SLV's Sosaia, the growin' Somoan
San Lorenzo Valley High's Julius Sosaia, who is part Samoan, believes he has a growth spurt left.
Scary. The Cougars' senior football player is 6-foot-4, 245 pounds.
"I don't think I'm done," said Sosaia, a tight end and linebacker. "I'm still 16."
He's the growin' Samoan. You could also call him the "Big Cat," a play on SLV's cougar mascot.
That suggestion draws laughter from members of the Sosaia household.
The family cat, named Little One, tips the scales at 30-plus pounds. Little One is bigger than the family dog, "Lucky," a lhasa apso.
"Little One eats everything," said Eileen, Sosaia's mother. "Squirrels. Birds. It just brings just about everything in. He's a terminator."
The football player and pet aren't have some similarities. Sosaia is, pardon the pun, cat quick.
At the Nike Stanford camp last spring, he was twice timed in the 40-yard dash and turned in times of 4.9 and 5.0 seconds. Not bad for a big man.
"We get to see what kind of downhill speed he has standing up," Cougars coach Doug Morris said of Sosaia moving from defensive line last year to linebacker this year. "He's very strong and athletic. He's not lightning fast, but he runs a sub-5-second 40. He brings it."
Must be all those sprints he does to the dinner table. "He eats a lot," his mom said.
When Eileen makes meals for the family, she doubles the portions for Julius.
Because of his height, she had to buy him an extra long twin bed. Also, when her husband Lipano got her a new PT Cruiser for her birthday this year, Julius factored into the decision.
"He doesn't really fit in the other cars," Eileen said. "His head hits the roof in the '59 El Camino and sticks out the sun roof in the in the '74 Monte Carlo. I can't drive him around in the rain."
On the field, Sosaia's skills are huge, yet still growing.
"He started out like a lot of juniors," Morris said. "Because of his size, he probably expected to dominate. But you can't push people around like you're used to doing. But he was a major factor in the Palma [playoff] game. By that time, he'd gotten into the speed of things."
Sosaia turns 17 on Oct. 20, the day before the Cougars take on Santa Cruz in their Homecoming game.
SLV opens the season Saturday with a 2 p.m. home game against Valley Christian, the defending Central Coast Section Open Division champion.
"I think the kids look to him to play some ball," Morris said. "Obviously, he's not the only one."
Sosaia — who shines in the classroom — may be young, academically speaking, but he's a veteran on the field. He's one of a handful of returning players trying to help the junior-laden Cougars repeat as Santa Cruz Coast Athletic League champion and make another postseason run.
A mountain of a young man, Sosaia is the largest member of his family. His dad is 5-10 and his mom is 5-6.
"I think I eat every 15 minutes," the youngster said.
Sosaia, the youngest of three siblings, has twice been to Samoa. He's also been to Hawaii three times.
He embraces his heritage. He's a fan of Pittsburgh Steelers safety Troy Polamalu and he met San Francisco 49ers defensive tackle Isaac Sopoaga.
But it goes beyond that. Before the majority of games last season, Sosaia led the Cougars through the New Zealand-inspired haka tribal dance in the locker room.
Sosaia had displayed the motions of the dance during breaks in practice. Teammates asked him to perform it on the bus trip home from San Francisco after a win against St. Ignatius.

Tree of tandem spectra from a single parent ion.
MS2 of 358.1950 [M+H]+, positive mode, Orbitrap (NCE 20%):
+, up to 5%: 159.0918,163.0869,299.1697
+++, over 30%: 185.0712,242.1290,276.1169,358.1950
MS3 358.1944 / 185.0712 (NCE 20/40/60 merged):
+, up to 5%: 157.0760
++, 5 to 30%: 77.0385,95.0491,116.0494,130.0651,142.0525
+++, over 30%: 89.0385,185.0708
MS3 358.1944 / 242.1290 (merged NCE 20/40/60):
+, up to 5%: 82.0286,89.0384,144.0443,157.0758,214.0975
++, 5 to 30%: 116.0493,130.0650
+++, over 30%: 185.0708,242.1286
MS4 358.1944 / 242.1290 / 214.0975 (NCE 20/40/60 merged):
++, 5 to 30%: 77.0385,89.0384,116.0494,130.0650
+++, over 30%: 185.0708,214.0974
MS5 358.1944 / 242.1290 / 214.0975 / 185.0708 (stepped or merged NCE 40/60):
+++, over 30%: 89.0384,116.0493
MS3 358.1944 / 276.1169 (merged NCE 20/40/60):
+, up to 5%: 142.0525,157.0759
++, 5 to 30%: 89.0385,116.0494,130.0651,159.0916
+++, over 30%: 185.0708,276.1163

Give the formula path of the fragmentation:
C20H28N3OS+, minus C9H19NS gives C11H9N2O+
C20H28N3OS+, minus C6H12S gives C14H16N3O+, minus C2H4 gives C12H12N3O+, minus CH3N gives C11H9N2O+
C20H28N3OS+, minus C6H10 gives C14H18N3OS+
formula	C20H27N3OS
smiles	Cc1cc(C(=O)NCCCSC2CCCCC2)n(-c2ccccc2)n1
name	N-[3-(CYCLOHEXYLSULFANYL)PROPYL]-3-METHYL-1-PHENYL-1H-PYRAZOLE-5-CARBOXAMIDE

So intrigued were teammates, they asked Sosaia to teach it to them. One thing led to another and Sosaia asked Morris if the team could perform the invigorating dance before each game. Morris agreed as long as it stayed behind closed doors.
"I think it really boosts team confidence," said Cougars lineman Brandon Burgess. "It really hits me. It's a good dance. I think everyone takes it to heart."
In the past few years, many high schools throughout the section have performed the dance on the field. The most notable rendition was displayed by Seaside at midfield prior to its games, including a playoff contest against Scotts Valley last season.
"I can't wait to see them," Sosaia said of a Sept. 30 date with Seaside. "I love my culture. I'm all about my culture."
Several schools in San Mateo County, which has a large Samoan community, also perform the dance.
The Central Coast Section later set guidelines, mandating that teams performing the dance can't direct it toward another team.
"I'm just glad were able to do it," Sosaia said. "I respect coach Morris. He knows the point of us doing the dance is to fire us up, not parade around and intimidate people."
Unlike many other schools performing the dance, SLV's player base is predominantly white.
"We had kids who were worried others would look upon it as culturally demeaning, but we worked through that," Morris said. "They realized it was kind of bridging a gap between cultures. In the long run, it was something that brought us all together."
Sosaia also wears a lava-lava — the equivalent of a Scottish kilt — during pregame stretching. He says he has more lava-lavas than he does T-shirts.
"My aunt brings them back for us," he said. "They're multi-functional. On hot nights, I use them as blankets. I can also curl it up and use it as a pillow," he said.
And the food? Sosaia's mouth waters when he describes some of his favorite Samoan dishes.
His lean body is evidence he compensates for his big diet with a steady dose of weight lifting and running.
"He's too big for a lot of things," his mom said. "He'll be on a bike or something and I'll say, 'Get off it, you're too big for that.'"
He says, 'Mom, I'm not too big, I'm still 16.'"
She adds: "No, Juls. You're too big for it. Get off it."
No one is going to tell him to get off the football field. Every one in the Cougars program loves his size, and how he uses it.
Contact Jim Seimas at firstname.lastname@example.org.